Cannabis voter initiatives fall mostly short across Michigan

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Municipalities across the state of Michigan voted yesterday on whether or not to allow recreational cannabis businesses within their respective borders. However, the results following yesterday’s votes were wildly disappointing for prospective marijuana businesses.

In November of 2018, voters across the state voted in favor of legalizing possession of recreational cannabis for personal use and to allow cannabis businesses including retail stores, producers testing facilities and processing operations by a 56%-44% margin. The catch: local leaders can decide whether or not they will allow cannabis businesses within their communities.

As of Friday, November 1, approximately 1,368 municipalities in Michigan have informed the state they are opting out of hosting cannabis businesses, with some saying they may reconsider in the future. Several voter-led initiatives were included on ballots across the state yesterday hoping to overturn the bans that have been set or to create guidelines that would allow recreational businesses. Unfortunately, most of the initiatives were turned down by voters.

Here are the results from several Michigan communities:

  • Proposition 1 in Walled Lake was turned down by 60 percent of voters. The proposition would have allowed for eight new cannabis shops aside from the three that have been approved for the area.
  • In Allen Park, a proposal to set a $5,000 fee, regulate time, place and manner of operation and set a limit of $150 on pot businesses in the city failed having 61% of voters say no. The proposal also would have added three recreational cannabis retail shops to the city as well as three microbusinesses.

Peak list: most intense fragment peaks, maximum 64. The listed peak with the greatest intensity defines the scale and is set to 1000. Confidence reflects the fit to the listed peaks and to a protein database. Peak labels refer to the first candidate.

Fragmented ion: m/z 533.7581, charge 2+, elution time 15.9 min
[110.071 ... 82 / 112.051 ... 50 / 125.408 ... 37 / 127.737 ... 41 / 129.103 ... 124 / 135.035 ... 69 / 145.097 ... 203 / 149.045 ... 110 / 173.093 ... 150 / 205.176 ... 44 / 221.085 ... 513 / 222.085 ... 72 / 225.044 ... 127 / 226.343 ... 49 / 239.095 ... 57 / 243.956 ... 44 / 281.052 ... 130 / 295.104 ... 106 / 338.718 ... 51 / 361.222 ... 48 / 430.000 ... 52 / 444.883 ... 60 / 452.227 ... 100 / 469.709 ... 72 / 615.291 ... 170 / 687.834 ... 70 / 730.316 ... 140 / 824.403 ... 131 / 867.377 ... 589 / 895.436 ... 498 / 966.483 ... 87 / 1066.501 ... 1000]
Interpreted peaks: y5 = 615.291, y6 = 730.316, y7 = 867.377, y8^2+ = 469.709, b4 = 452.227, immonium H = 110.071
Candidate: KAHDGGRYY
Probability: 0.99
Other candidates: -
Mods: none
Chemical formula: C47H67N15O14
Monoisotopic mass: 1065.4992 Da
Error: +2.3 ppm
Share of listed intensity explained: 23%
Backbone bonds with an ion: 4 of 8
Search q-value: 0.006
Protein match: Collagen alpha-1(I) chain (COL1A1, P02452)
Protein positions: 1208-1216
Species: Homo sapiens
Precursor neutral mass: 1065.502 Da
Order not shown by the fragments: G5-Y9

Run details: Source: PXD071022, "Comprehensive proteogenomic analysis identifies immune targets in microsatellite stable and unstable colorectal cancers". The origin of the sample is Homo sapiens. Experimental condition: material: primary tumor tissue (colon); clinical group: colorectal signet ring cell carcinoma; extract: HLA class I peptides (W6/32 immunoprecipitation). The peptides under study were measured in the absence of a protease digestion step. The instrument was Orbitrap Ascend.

• Similar to the proposition in Walled Lake, Keego Harbor’s proposal failed with 65 percent of voters saying no.
  • Proposals that would allow cannabis businesses failed in Hudson and Mt. Pleasant.

There was some good news that came out of yesterday’s votes:

  • Residents gathered signatures in an effort to ban cannabis shops in Crystal Township and Northfield Township but the measures were rejected by voters.
  • In Lincoln Park, the proposal to allow two medical shops and two recreational shops will move forward after 56 percent of voters were in favor.

While 2019 may not have been a great year for the Michigan cannabis community, Michigan Cannabis Industry Association Director Robin Schneider said earlier this week that she expects to see many more voter-led initiatives on ballots for several years as the industry becomes more established in the state.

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